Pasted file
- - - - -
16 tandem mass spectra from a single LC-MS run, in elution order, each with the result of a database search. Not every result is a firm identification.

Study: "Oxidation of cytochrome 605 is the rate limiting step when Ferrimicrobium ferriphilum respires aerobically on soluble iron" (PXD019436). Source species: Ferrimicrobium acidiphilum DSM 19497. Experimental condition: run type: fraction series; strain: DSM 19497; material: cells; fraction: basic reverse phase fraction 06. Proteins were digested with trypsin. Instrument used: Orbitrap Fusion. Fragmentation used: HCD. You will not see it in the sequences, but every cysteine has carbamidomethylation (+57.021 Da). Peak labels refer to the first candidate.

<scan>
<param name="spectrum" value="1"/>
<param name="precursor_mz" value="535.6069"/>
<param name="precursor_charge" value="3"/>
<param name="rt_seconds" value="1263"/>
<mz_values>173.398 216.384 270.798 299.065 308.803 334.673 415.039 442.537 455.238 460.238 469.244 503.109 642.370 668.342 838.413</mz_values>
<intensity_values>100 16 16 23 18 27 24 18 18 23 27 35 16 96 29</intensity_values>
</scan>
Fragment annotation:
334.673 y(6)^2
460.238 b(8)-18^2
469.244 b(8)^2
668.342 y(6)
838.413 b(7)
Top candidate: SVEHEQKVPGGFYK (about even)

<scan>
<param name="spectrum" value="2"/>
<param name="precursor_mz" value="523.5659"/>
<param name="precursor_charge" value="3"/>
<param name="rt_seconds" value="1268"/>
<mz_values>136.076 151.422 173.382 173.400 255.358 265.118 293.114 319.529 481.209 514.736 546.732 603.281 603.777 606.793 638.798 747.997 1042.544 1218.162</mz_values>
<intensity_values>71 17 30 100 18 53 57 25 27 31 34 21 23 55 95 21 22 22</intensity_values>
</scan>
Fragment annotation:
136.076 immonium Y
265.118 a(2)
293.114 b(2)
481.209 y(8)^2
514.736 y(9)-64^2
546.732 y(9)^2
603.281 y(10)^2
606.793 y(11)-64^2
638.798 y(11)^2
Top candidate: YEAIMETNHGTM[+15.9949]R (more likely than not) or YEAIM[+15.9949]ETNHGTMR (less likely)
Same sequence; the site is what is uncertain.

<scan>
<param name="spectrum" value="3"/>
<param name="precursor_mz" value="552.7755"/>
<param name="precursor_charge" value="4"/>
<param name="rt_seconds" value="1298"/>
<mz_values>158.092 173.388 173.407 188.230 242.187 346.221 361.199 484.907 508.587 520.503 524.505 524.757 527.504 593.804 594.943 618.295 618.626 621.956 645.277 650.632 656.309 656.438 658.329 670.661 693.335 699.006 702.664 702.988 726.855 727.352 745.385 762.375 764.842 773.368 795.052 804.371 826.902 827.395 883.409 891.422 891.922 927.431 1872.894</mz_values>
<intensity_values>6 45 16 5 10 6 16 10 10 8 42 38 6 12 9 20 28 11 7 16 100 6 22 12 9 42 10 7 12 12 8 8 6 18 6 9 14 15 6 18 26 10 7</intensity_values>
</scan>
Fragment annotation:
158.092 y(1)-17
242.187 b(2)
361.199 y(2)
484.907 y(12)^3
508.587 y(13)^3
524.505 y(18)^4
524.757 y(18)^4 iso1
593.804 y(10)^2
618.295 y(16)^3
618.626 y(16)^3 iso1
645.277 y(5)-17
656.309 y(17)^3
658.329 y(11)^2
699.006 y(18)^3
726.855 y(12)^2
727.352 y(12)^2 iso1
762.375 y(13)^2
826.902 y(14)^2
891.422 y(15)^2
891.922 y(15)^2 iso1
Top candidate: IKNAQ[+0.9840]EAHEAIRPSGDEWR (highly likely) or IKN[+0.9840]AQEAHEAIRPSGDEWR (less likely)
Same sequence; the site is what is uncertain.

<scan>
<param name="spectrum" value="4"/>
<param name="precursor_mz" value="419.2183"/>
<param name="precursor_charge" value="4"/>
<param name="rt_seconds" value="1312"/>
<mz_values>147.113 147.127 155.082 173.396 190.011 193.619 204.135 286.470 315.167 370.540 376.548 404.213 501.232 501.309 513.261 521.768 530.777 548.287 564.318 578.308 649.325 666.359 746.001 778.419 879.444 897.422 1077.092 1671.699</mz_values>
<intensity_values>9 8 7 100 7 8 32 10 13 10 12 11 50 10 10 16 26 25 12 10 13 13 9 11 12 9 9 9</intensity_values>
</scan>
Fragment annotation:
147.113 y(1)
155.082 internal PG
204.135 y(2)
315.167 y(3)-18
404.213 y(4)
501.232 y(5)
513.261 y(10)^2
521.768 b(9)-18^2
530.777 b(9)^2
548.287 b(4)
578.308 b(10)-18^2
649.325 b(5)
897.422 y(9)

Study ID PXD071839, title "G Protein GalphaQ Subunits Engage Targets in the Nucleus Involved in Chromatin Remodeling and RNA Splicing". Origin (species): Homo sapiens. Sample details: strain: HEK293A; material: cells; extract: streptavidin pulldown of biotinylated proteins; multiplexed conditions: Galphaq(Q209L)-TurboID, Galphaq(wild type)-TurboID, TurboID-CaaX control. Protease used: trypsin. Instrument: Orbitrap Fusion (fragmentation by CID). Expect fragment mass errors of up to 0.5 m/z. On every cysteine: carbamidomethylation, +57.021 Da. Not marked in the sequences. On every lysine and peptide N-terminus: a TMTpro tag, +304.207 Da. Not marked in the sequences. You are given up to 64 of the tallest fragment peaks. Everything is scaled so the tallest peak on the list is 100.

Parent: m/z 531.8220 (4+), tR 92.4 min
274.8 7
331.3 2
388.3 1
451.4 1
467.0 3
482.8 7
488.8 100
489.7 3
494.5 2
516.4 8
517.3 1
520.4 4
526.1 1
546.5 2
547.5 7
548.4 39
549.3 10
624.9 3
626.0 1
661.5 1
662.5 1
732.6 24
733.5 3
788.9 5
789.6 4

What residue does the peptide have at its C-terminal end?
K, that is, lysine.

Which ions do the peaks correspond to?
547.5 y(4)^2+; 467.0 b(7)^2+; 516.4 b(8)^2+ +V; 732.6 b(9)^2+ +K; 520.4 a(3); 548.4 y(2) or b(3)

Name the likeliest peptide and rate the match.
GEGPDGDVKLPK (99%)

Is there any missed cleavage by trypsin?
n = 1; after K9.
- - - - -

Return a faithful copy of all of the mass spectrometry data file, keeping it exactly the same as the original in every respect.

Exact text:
16 tandem mass spectra from a single LC-MS run, in elution order, each with the result of a database search. Not every result is a firm identification.

Study: "Oxidation of cytochrome 605 is the rate limiting step when Ferrimicrobium ferriphilum respires aerobically on soluble iron" (PXD019436). Source species: Ferrimicrobium acidiphilum DSM 19497. Experimental condition: run type: fraction series; strain: DSM 19497; material: cells; fraction: basic reverse phase fraction 06. Proteins were digested with trypsin. Instrument used: Orbitrap Fusion. Fragmentation used: HCD. You will not see it in the sequences, but every cysteine has carbamidomethylation (+57.021 Da). Peak labels refer to the first candidate.

<scan>
<param name="spectrum" value="1"/>
<param name="precursor_mz" value="535.6069"/>
<param name="precursor_charge" value="3"/>
<param name="rt_seconds" value="1263"/>
<mz_values>173.398 216.384 270.798 299.065 308.803 334.673 415.039 442.537 455.238 460.238 469.244 503.109 642.370 668.342 838.413</mz_values>
<intensity_values>100 16 16 23 18 27 24 18 18 23 27 35 16 96 29</intensity_values>
</scan>
Fragment annotation:
334.673 y(6)^2
460.238 b(8)-18^2
469.244 b(8)^2
668.342 y(6)
838.413 b(7)
Top candidate: SVEHEQKVPGGFYK (about even)

<scan>
<param name="spectrum" value="2"/>
<param name="precursor_mz" value="523.5659"/>
<param name="precursor_charge" value="3"/>
<param name="rt_seconds" value="1268"/>
<mz_values>136.076 151.422 173.382 173.400 255.358 265.118 293.114 319.529 481.209 514.736 546.732 603.281 603.777 606.793 638.798 747.997 1042.544 1218.162</mz_values>
<intensity_values>71 17 30 100 18 53 57 25 27 31 34 21 23 55 95 21 22 22</intensity_values>
</scan>
Fragment annotation:
136.076 immonium Y
265.118 a(2)
293.114 b(2)
481.209 y(8)^2
514.736 y(9)-64^2
546.732 y(9)^2
603.281 y(10)^2
606.793 y(11)-64^2
638.798 y(11)^2
Top candidate: YEAIMETNHGTM[+15.9949]R (more likely than not) or YEAIM[+15.9949]ETNHGTMR (less likely)
Same sequence; the site is what is uncertain.

<scan>
<param name="spectrum" value="3"/>
<param name="precursor_mz" value="552.7755"/>
<param name="precursor_charge" value="4"/>
<param name="rt_seconds" value="1298"/>
<mz_values>158.092 173.388 173.407 188.230 242.187 346.221 361.199 484.907 508.587 520.503 524.505 524.757 527.504 593.804 594.943 618.295 618.626 621.956 645.277 650.632 656.309 656.438 658.329 670.661 693.335 699.006 702.664 702.988 726.855 727.352 745.385 762.375 764.842 773.368 795.052 804.371 826.902 827.395 883.409 891.422 891.922 927.431 1872.894</mz_values>
<intensity_values>6 45 16 5 10 6 16 10 10 8 42 38 6 12 9 20 28 11 7 16 100 6 22 12 9 42 10 7 12 12 8 8 6 18 6 9 14 15 6 18 26 10 7</intensity_values>
</scan>
Fragment annotation:
158.092 y(1)-17
242.187 b(2)
361.199 y(2)
484.907 y(12)^3
508.587 y(13)^3
524.505 y(18)^4
524.757 y(18)^4 iso1
593.804 y(10)^2
618.295 y(16)^3
618.626 y(16)^3 iso1
645.277 y(5)-17
656.309 y(17)^3
658.329 y(11)^2
699.006 y(18)^3
726.855 y(12)^2
727.352 y(12)^2 iso1
762.375 y(13)^2
826.902 y(14)^2
891.422 y(15)^2
891.922 y(15)^2 iso1
Top candidate: IKNAQ[+0.9840]EAHEAIRPSGDEWR (highly likely) or IKN[+0.9840]AQEAHEAIRPSGDEWR (less likely)
Same sequence; the site is what is uncertain.

<scan>
<param name="spectrum" value="4"/>
<param name="precursor_mz" value="419.2183"/>
<param name="precursor_charge" value="4"/>
<param name="rt_seconds" value="1312"/>
<mz_values>147.113 147.127 155.082 173.396 190.011 193.619 204.135 286.470 315.167 370.540 376.548 404.213 501.232 501.309 513.261 521.768 530.777 548.287 564.318 578.308 649.325 666.359 746.001 778.419 879.444 897.422 1077.092 1671.699</mz_values>
<intensity_values>9 8 7 100 7 8 32 10 13 10 12 11 50 10 10 16 26 25 12 10 13 13 9 11 12 9 9 9</intensity_values>
</scan>
Fragment annotation:
147.113 y(1)
155.082 internal PG
204.135 y(2)
315.167 y(3)-18
404.213 y(4)
501.232 y(5)
513.261 y(10)^2
521.768 b(9)-18^2
530.777 b(9)^2
548.287 b(4)
578.308 b(10)-18^2
649.325 b(5)
897.422 y(9)

Study ID PXD071839, title "G Protein GalphaQ Subunits Engage Targets in the Nucleus Involved in Chromatin Remodeling and RNA Splicing". Origin (species): Homo sapiens. Sample details: strain: HEK293A; material: cells; extract: streptavidin pulldown of biotinylated proteins; multiplexed conditions: Galphaq(Q209L)-TurboID, Galphaq(wild type)-TurboID, TurboID-CaaX control. Protease used: trypsin. Instrument: Orbitrap Fusion (fragmentation by CID). Expect fragment mass errors of up to 0.5 m/z. On every cysteine: carbamidomethylation, +57.021 Da. Not marked in the sequences. On every lysine and peptide N-terminus: a TMTpro tag, +304.207 Da. Not marked in the sequences. You are given up to 64 of the tallest fragment peaks. Everything is scaled so the tallest peak on the list is 100.

Parent: m/z 531.8220 (4+), tR 92.4 min
274.8 7
331.3 2
388.3 1
451.4 1
467.0 3
482.8 7
488.8 100
489.7 3
494.5 2
516.4 8
517.3 1
520.4 4
526.1 1
546.5 2
547.5 7
548.4 39
549.3 10
624.9 3
626.0 1
661.5 1
662.5 1
732.6 24
733.5 3
788.9 5
789.6 4

What residue does the peptide have at its C-terminal end?
K, that is, lysine.

Which ions do the peaks correspond to?
547.5 y(4)^2+; 467.0 b(7)^2+; 516.4 b(8)^2+ +V; 732.6 b(9)^2+ +K; 520.4 a(3); 548.4 y(2) or b(3)

Name the likeliest peptide and rate the match.
GEGPDGDVKLPK (99%)

Is there any missed cleavage by trypsin?
n = 1; after K9.